“She got me out of first grade for a short time and brought me to the dedication ceremony,” the author said of her mother. “I pinned a boutonniere on Mayor Schaefer and said, ‘This is in appreciation for the Highlandtown Library.’”

Beverly would often take advantage of the library’s 20-book limit for adults to get her daughter as much reading material as she desired. The cap for children checkouts was but three.

“She would let me get many out on her card, and I would feel like it was pure heaven,” the adult Ms. Wojciechowski recalls now. “Getting out a lot of books at a time is a habit of mine that continues to this day. Only now, I make sure to return them on time!”

From reader to writer

“Reading has always been such a joy to me and such a big part of my life. I’m sure it influenced my growing up to become a writer and author,” Ms. Wojciechowski explained. “I love learning about people’s stories when I interview them. I got that, partially at least, from reading.”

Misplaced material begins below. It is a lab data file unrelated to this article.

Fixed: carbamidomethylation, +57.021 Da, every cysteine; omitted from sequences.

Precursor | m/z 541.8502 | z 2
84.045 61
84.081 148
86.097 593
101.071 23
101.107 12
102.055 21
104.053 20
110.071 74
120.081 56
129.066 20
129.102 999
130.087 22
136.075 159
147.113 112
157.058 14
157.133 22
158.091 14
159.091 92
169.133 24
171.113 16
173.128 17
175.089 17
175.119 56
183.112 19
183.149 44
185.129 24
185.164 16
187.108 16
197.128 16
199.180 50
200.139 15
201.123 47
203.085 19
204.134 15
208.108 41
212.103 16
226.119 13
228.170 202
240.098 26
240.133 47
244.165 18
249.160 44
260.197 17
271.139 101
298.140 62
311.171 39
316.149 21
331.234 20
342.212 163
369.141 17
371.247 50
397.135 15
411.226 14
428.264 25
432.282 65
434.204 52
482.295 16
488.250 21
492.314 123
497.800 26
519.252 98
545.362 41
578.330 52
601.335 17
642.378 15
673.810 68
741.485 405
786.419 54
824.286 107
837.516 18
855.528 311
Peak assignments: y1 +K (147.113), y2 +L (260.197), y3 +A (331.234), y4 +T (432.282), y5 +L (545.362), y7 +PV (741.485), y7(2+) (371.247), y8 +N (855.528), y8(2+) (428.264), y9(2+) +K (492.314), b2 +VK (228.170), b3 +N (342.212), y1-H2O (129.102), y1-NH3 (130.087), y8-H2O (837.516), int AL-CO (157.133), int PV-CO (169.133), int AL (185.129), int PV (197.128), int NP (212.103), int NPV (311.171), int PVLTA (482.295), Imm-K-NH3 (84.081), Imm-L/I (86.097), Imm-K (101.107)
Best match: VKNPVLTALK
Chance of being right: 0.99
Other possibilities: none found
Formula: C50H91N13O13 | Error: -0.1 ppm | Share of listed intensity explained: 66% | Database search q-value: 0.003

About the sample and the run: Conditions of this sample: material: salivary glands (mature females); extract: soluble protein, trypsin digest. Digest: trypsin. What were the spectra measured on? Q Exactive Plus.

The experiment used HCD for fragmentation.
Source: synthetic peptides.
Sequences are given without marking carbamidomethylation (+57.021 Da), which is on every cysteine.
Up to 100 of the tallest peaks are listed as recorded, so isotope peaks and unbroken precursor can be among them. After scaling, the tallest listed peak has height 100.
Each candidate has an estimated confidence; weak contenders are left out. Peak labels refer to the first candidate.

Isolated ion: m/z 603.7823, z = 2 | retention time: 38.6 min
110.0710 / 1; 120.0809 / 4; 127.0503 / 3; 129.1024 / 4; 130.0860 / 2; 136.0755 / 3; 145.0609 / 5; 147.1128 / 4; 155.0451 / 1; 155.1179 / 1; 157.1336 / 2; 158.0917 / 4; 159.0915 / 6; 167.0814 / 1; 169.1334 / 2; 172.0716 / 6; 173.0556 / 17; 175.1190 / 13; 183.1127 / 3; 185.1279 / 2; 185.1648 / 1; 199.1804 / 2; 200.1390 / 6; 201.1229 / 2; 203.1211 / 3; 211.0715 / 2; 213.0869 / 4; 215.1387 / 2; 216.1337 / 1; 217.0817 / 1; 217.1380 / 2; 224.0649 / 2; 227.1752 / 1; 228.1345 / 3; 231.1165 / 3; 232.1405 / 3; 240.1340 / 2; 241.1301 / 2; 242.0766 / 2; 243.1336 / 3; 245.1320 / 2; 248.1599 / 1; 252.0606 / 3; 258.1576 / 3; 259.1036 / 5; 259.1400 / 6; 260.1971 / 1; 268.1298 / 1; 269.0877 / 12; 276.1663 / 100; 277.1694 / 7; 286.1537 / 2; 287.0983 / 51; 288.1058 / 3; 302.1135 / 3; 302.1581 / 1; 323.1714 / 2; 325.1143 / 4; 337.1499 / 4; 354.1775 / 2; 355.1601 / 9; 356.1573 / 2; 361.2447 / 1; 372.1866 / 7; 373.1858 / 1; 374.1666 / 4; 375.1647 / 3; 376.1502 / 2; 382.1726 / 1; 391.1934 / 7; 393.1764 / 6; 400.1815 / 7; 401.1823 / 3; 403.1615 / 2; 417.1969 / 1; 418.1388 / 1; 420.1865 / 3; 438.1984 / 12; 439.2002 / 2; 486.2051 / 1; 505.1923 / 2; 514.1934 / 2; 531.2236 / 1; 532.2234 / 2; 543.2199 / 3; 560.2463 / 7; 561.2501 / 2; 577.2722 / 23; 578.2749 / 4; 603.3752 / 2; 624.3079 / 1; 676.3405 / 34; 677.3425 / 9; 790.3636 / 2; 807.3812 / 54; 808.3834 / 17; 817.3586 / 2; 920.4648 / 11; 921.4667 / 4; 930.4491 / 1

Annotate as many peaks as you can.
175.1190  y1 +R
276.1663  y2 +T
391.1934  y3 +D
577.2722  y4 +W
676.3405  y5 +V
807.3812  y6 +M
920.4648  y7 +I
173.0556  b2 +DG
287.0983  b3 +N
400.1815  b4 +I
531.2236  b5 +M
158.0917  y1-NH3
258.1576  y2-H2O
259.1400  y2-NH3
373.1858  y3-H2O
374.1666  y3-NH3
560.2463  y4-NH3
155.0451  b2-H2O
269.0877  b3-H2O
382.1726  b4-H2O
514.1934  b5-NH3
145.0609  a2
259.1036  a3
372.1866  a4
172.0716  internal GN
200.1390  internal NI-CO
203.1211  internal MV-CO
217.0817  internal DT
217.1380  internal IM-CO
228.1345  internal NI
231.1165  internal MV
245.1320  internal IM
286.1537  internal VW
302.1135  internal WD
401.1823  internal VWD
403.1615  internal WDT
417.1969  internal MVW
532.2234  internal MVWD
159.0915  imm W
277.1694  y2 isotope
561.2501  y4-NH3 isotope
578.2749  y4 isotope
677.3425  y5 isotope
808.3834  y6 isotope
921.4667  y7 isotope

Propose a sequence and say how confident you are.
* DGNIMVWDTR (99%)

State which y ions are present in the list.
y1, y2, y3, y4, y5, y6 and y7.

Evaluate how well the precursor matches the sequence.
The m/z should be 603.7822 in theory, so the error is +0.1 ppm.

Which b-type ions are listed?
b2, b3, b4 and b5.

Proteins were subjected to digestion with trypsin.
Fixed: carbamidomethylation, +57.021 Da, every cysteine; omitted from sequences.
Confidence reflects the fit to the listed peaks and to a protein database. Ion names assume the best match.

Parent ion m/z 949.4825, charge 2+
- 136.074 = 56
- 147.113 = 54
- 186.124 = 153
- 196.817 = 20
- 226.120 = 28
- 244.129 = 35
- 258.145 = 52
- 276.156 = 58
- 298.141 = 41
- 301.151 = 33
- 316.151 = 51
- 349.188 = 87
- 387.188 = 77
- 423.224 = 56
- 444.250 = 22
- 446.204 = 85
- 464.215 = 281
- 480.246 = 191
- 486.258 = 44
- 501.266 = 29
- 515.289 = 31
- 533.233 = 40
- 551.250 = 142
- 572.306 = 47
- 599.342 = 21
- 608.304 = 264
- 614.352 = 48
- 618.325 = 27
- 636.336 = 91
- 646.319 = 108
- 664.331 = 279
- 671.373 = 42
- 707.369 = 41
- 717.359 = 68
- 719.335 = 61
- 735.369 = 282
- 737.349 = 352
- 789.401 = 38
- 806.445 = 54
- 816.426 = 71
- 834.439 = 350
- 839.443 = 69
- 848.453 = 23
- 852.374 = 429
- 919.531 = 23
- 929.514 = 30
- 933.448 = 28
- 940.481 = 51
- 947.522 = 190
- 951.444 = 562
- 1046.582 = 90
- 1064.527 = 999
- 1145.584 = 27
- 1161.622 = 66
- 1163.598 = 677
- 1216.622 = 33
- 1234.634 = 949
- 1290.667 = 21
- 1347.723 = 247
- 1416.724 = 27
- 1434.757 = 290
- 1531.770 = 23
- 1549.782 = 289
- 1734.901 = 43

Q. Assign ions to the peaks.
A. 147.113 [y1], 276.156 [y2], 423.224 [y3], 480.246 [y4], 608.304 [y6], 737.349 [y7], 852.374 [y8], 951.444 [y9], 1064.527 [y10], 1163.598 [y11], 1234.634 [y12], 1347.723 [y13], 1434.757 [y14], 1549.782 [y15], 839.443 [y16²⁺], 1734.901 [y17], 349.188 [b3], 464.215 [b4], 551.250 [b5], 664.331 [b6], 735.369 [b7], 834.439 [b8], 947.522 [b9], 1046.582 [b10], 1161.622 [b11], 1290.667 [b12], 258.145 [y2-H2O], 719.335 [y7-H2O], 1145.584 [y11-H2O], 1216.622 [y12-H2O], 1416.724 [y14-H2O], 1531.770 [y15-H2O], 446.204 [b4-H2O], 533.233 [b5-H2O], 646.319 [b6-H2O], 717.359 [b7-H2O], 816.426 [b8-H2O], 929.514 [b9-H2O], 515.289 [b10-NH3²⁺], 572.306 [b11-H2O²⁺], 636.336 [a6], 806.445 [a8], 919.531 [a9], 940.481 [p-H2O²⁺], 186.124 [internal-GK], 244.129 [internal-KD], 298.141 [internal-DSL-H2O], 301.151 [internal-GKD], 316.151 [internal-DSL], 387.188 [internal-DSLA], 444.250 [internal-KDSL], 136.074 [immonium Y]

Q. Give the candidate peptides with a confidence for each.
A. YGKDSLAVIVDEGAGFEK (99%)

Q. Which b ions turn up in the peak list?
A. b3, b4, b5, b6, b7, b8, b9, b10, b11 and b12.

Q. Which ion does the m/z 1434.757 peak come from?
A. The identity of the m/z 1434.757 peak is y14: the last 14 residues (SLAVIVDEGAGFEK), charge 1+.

In a strange way, she said, returning the astray Frankenstein book — and donating her own — to the library brought her own arc as a writer more or less full-circle.

“I never imagined when I was a kid taking out books that one day my book would be there. It’s humbling and feels unreal to me,” she said. “When I think it’s possible that some girl will read my book and one day grow up to become a writer herself, that’s also humbling.”

Even though the tale of Frankenstein’s long sojourn into a kitchen cupboard and subsequent emergence — to say nothing of the far-less-than-expected late fees — ended happily, it is undeniable that it came about as the result of the passing of Ms. Wojciechowski’s mother, Beverly. However, Ms. Wojciechowski smiles at the notion that perhaps her “late mom and dad are getting a kick out of this in the afterlife.”

She also wishes to impart to readers, young and old, the importance of returning borrowed items.

“Other library systems may not be as forgiving as mine was,” she said.